Our Family Support team gives the families of children with visual impairment emotional and practical support, advice and information. We also advise and work with other professionals and organisations.
We can explain complex terms, give independent advice on claiming benefits or make contact with agencies and organisations on the family’s behalf. We usually work over the telephone, although we may provide face-to face-support in some cases.
What is of most importance to many parents and carers of a blind child is the consistent and informed emotional support we provide for the whole family, including grandparents, brothers and sisters. We listen, care and advise.
In Scotland, Wales and Northern Ireland we work closely with local charities to provide Family Support services.
An overview of how we can help
Indications and awareness of vision difficulties
The information sheet for parents, provides tips and pointers on what to look for if you believe a baby/toddler may have a vision impairment and what to do next.
Eye conditions explained
On receiving the news that your child is vision impaired you will probably be given the name of the eye condition. At first, assimilating this information is not easy and you may not remember much of what has been said. Parents therefore usually need to seek out more details, so we have listed a number of eye conditions with a brief overview for each.
When your child/young person is undergoing tests to determine a diagnosis of vision impairment it is often a distressing and emotional time. It can be difficult to fully understand what consultants and specialists are telling you about your child's vision. This glossary gives an explanation of some of the terminology you may hear during a hospital visit.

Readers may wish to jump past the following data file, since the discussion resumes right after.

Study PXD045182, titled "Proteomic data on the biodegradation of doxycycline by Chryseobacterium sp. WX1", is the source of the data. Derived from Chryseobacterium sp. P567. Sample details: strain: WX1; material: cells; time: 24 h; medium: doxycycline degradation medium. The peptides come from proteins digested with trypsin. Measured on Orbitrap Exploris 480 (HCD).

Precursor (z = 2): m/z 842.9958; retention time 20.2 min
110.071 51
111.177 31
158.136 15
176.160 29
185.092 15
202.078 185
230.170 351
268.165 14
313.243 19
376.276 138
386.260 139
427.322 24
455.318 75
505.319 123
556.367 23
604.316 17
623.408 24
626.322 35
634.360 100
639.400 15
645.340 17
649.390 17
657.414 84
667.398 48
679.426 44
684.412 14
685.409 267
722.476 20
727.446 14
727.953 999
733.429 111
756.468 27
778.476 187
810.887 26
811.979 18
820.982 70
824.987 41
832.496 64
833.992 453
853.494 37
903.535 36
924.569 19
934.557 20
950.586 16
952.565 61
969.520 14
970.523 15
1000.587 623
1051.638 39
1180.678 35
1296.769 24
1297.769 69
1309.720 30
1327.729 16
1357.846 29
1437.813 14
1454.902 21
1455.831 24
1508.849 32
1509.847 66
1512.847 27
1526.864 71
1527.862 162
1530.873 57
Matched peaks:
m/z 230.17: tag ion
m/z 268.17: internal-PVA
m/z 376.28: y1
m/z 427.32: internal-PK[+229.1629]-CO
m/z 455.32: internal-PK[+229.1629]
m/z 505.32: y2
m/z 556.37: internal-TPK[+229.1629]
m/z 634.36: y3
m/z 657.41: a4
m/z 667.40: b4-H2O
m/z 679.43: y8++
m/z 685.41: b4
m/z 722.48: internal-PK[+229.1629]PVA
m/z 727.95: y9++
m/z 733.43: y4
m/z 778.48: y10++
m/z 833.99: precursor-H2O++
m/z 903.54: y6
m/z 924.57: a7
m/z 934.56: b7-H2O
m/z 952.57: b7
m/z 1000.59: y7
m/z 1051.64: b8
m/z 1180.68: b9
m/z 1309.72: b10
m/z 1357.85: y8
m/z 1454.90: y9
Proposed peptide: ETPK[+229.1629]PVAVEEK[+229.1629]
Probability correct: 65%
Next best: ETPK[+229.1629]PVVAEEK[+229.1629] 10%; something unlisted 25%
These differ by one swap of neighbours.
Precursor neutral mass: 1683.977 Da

Vision impairment - a guide for parents: terminology key
In the early years and beyond you may hear many things about vision impairment in relation to your child and young person. This is a really useful information sheet to dispel some of those myths, which we hope on such occasions you will be able to refer to and put your mind at ease.
Who is who - professionals supporting your family
For a new parent the world of vision impairment is daunting especially when hearing about and coming into contact with different people in the field of health, social care and education. This information sheet is a clear guide to those professionals and a brief explanation of their role.
Tips on completing disability living allowance and carer's allowance forms
There are a number of benefits that you may be entitled to if your child/young person has a vision impairment. Parents often tell us that they are overwhelmed and find it quite daunting when faced with the task of completing the required application forms. We have tried to make it easier for you with this step by step guide to help you through the process of completing the forms. We are here to offer you support and guidance through the process should you require more help.
Accessing social services
It is not always easy to know all of the statutory services that may be available to support parents and their children who have a vision impairment. Social services are there to support you and this guide should be helpful when trying to access the services that your family, child or young person requires.
Answering your child or young person's questions
At the time of, and following diagnosis of a child or young person's vision impairment, it is highly likely that they will have questions or concerns surrounding their condition. This information sheet aims to provide you with advice on how to address their questions and on who to turn to for support and guidance.
Supporting brothers and sisters (siblings) of children/young people with a vision impairment
When a child or young person is diagnosed with a vision impairment, it is likely that this will cause their brothers and sisters to have questions or concerns. This information sheet sets out some suggestions and advice to help you support your children at such times.
A guide to reporting bullying
Children and young people with a disability can often become a target of bullying. This guide gives advice on spotting the signs that your child/young person may have become a target of bullying and the steps you can take to get it stopped.